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Old Mar 31st 2009, 01:57 PM   #1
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speed explanation

Could someone explain to me why is the following case the two rocks have the same speed.
Two rocks are thrown from the top of a 50m cliff with the same speed, one up, the other down. When they hit the ground how is their speed?
I would think that the one thrown down would have a greater speed because of the force involved in throwing it down while the one thrown up had no force pushing it down besides its own mass and the gravity? I was told that they had the same speed when they hit the ground. I just does not make sense to me.

Thanks for any clarification.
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Old Mar 31st 2009, 03:35 PM   #2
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Indeed that is surprising but true. Are you familiar with the mechanical energy of a system? The formula is $\displaystyle E=\frac{mv^2}{2}+mgh$ and in your case it is conserved (because there is no dissipative force acting on any moment).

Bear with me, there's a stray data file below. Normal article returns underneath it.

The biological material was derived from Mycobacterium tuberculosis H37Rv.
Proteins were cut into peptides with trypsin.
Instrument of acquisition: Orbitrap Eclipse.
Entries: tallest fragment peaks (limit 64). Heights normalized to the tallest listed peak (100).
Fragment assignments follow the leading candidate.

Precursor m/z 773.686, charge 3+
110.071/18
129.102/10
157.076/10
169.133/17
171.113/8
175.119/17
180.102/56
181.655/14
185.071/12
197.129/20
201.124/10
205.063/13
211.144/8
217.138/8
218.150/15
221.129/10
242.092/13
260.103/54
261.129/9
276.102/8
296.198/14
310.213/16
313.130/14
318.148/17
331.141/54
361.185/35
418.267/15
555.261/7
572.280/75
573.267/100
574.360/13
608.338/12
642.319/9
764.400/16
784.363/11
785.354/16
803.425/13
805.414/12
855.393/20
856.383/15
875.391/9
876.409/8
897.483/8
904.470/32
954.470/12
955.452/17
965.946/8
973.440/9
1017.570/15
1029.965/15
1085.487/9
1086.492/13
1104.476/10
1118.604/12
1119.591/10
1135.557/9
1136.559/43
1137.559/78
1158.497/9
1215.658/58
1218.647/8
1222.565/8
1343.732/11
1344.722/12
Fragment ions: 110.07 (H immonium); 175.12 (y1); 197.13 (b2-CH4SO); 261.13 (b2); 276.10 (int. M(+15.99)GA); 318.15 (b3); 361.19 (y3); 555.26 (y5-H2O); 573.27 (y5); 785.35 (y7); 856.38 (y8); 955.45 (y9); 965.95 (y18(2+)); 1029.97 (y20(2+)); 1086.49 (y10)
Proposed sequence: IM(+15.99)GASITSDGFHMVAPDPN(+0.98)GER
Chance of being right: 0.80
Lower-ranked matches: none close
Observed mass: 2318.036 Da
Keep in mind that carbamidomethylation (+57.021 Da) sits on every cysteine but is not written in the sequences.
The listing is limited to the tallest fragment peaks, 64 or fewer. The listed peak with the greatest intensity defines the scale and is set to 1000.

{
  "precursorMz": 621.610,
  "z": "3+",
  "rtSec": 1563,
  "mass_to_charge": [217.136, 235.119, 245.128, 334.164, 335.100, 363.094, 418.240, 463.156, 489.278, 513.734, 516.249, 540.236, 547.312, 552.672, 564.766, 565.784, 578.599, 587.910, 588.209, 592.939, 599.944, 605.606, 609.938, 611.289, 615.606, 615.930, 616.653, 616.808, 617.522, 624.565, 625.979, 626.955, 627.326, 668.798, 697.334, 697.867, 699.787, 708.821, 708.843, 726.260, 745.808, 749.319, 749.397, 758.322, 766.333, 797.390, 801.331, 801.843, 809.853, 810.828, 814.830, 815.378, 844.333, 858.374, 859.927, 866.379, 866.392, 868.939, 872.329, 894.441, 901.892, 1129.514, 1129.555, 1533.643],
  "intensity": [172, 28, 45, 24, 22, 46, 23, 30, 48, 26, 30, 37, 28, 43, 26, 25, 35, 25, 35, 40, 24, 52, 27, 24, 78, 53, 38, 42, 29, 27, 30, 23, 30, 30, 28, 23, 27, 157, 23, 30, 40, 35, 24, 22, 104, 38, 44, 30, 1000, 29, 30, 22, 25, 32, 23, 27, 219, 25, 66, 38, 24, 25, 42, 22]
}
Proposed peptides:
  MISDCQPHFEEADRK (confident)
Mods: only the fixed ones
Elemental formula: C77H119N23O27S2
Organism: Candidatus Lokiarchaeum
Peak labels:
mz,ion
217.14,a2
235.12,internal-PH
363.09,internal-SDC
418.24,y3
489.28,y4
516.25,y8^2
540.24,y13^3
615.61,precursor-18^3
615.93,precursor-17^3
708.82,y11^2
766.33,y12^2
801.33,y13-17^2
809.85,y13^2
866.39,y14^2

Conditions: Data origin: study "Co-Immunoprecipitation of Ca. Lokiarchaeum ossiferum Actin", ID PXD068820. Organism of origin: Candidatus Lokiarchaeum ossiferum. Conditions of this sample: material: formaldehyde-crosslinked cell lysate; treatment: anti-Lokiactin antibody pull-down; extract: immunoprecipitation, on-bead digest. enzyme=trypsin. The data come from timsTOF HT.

Note that the energy depends on the speed and not velocity and it also depends of the height.
Call $\displaystyle t=0$ when the rocks are being pitched.
At $\displaystyle t=0$, the energies of the rocks are equal. (Do you see why?).
And as the energy is conserved in this case, it means that they hit the ground at the same speed. (Look at the formula for the energy).
What is occurring is that if you throw a rock in the air (up direction), when it will pass at the same height it has been threw, it will already have a velocity. In fact the rocks reach its initial position with the same speed as it has been released but with an opposite direction. It explains it all.
If the problem is too hard just let the Universe solve it.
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